But hold on a moment. Could this be the same Mr Ruffley who was once at the Treasury as a special adviser to the last Chancellor, Kenneth Clarke? Yes indeed, it does tend to take one to know one. It was after all the Conservatives who decided to class privatisation revenues as negative spending in order to keep down the published share of government spending in GDP.
All governments engage in sleight of hand when presenting the public finances. Any experienced scrutineer of the Budget documents knows that a few key tables, mostly in the appendix to the Red Book, tell you all you need to know - although even for the expert, changes in presentation and definitions make it a challenge.
Two weeks on from Budget Day, the political row now raging on whether Mr Brown misled everyone on the extent of the giveaway is shedding little new light on what he actually did.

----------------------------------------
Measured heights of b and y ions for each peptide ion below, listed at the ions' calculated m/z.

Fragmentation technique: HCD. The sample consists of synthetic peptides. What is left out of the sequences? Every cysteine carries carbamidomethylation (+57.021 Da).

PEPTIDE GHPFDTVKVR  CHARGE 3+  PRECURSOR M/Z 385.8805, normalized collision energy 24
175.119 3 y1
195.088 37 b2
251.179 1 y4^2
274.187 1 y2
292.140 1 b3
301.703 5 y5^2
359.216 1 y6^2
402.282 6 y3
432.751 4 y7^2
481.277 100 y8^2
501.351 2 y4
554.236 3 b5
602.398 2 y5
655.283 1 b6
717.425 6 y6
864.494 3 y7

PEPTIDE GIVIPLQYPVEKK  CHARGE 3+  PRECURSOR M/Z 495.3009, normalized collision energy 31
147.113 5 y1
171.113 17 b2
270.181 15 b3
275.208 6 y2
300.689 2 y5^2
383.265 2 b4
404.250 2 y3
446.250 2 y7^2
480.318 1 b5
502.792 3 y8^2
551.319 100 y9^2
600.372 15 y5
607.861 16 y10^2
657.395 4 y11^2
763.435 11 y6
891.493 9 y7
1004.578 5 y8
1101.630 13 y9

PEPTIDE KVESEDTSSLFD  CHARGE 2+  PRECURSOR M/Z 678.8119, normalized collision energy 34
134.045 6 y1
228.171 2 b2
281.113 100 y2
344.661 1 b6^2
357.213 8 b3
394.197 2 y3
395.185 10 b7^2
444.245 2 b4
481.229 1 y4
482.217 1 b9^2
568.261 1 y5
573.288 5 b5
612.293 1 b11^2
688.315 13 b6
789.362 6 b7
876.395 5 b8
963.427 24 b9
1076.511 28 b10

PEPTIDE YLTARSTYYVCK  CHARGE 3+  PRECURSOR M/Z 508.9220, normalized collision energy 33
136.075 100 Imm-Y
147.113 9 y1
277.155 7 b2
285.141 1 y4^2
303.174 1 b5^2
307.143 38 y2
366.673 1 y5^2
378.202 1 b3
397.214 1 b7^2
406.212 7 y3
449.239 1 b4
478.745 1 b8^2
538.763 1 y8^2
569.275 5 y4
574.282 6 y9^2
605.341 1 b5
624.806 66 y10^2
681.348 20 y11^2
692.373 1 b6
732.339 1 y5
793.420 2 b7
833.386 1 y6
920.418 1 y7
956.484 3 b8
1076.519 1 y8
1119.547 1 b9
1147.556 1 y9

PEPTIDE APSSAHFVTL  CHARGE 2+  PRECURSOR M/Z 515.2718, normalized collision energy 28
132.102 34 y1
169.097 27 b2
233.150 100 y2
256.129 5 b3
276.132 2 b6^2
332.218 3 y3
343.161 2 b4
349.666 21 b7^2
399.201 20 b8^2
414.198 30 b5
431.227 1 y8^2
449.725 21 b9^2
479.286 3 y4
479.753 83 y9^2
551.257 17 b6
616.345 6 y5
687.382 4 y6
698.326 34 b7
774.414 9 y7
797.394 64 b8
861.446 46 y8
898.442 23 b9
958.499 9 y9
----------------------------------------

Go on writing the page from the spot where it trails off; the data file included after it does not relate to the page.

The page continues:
The shape of the wood is clear behind the mass of trees. First, there is no doubt that a series of tough measures dating back to Kenneth Clarke's November 1996 Budget have raised taxes enough to get public sector borrowing back under control. Mr Brown has retained the excise duty "escalators" his predecessor introduced, along with the plan to abolish tax relief on profit-related pay, and added his own increases such as abolishing the dividend tax credit.
At the same time, the direct tax burden has gone down and new tax credits like the WFTC will put more money directly into the paypackets of many low earners. This year's Budget continued that process. It was broadly neutral but because there was also a small giveaway in lower personal taxes and higher government spending, it ought to add significantly to consumer purchasing power.
Is the overall tax burden rising? It is higher than it was before the election, but then public borrowing had to be reduced. As for the future, that depends on whether the economy grows as strongly as Mr Brown hopes. If it does, then the overall tax burden should begin to fall.